The first conceptual trailer has been released for an upcoming animated film by Oscar-winning Polish production company BreakThru Films. Like their last production, Loving Vincent, which was also nominated for an academic award, the new work is painted entirely by hand.
The film, Chłopi (The Peasants), is based on the novel of the same name by Polish Nobel Prize-winning author Władysław Reymont, with its artwork and music inspired by the contemporary culture of early twentieth-century Poland.
Like Loving Vincent, the new film is directed by Dorota Kobiela, who also co-wrote the screenplay with Hugh Welchman, the British founder of Sopot-based BreakThru Films.
BreakThru’s previous productions have won international praise and Oscar nominations. Its stop-motion animation Peter and the Wolf, filmed in the Polish city of Łódź, won the 2008 Academic Award for Best Animated Short Film.
Further acclaim, and commercial success, followed with 2017’s Loving Vincent, the world’s first fully painted animated feature film, which depicted the circumstances around the death of Vincent van Gogh.
Its 65,000 frames, originally featuring real-life actors, were transformed into oil paintings – inspired by van Gogh’s technique – by a team of over 100 artists. Creating three seconds of film took the painters a month of work, reports Gazeta.pl
10 years, 100 painters, 65,000 paintings. Watch the full trailer for #LovingVincent: The Impossible Dream and follow the journey of the Academy-Award winning sensation from @GoodDeedEnt. pic.twitter.com/E0737rgFbr
— Loving Vincent (@LovingVincent) March 12, 2019
Loving Vincent won Best Animated Feature Film at the European Film Awards in Berlin and was nominated for Best Animated Feature at the Oscars, where it lost out to Pixar’s Coco.
The film – which was part financed by the Polish Film Institute and raised further funding through a Kickstarter campaign – was also a success at the box office, grossing over $42 million, almost eight times its $5.5 million budget.
The new film, Chłopi, will be created using the same artistic technique. Initially shot over 36 days with a group of actors, each of its 72,000 frames will then be manually rendered in oil paint by a team of over 50 artists based in Sopot, a city on Poland’s northern Baltic coast, as well as in Serbia and Ukraine.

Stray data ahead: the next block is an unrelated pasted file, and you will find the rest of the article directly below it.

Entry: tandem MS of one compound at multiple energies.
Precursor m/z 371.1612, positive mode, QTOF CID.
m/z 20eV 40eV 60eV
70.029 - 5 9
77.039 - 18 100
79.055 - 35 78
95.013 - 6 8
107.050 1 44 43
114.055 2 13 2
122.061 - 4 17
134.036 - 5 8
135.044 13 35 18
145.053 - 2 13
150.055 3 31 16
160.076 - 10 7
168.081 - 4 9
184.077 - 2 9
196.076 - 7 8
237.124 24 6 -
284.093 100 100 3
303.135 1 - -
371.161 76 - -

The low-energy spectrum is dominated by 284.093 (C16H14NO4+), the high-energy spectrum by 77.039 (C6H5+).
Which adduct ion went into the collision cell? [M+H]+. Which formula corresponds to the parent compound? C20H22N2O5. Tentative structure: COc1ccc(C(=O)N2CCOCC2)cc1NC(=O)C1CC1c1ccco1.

This time, the paintings will reflect the traditions of the Young Poland (Młoda Polska) period of art, music and literature from the turn of the twentieth century. Its music, composed by award-winning musician L.U.C. (the alias of Łukasz Rostkowski), will also be inspired by Polish folk traditions.
Those themes are in keeping with the film’s subject matter, the work of Reymont, a leading figure during the cultural flourishing of the Young Poland period.
His four part novel The Peasants – written and published in stages between 1904 and 1909 – depicts the rural lifestyle and social conventions of a small Polish peasant community, with each instalment representing a different season of the year. It is considered an important work of naturalism, a literary movement associated with Émile Zola.
The novel has since been translated into 27 languages, including the English versions that appeared in 1924-5. It was cited by Per Hallström, the chairman of the Nobel Committee, when awarding Reymont his Nobel Prize in 1924.
The film’s co-writer, Welchman, describes the book as “one of a kind”. Whereas much nineteenth-century literature focuses on “the middle class, the aristocracy and kings”, The Peasants “is one of the few about a workers’ environment”, he says, quoted by Gazeta.pl
The director, Kobiela, has also highlighted the important role of women in the novel, with the tragic character of Jagna at the heart of the plot.
“After years of working on a film about Vincent van Gogh, I felt a strong urge to talk about women: their struggles, passion and strength,” she told Gazeta.pl
Production on the film officially began in April, and is supported by a grant of 4 million zloty from the Polish Film Institute. Chłopi is scheduled for release in 2022.
Main image credit: Chłopi/screenshot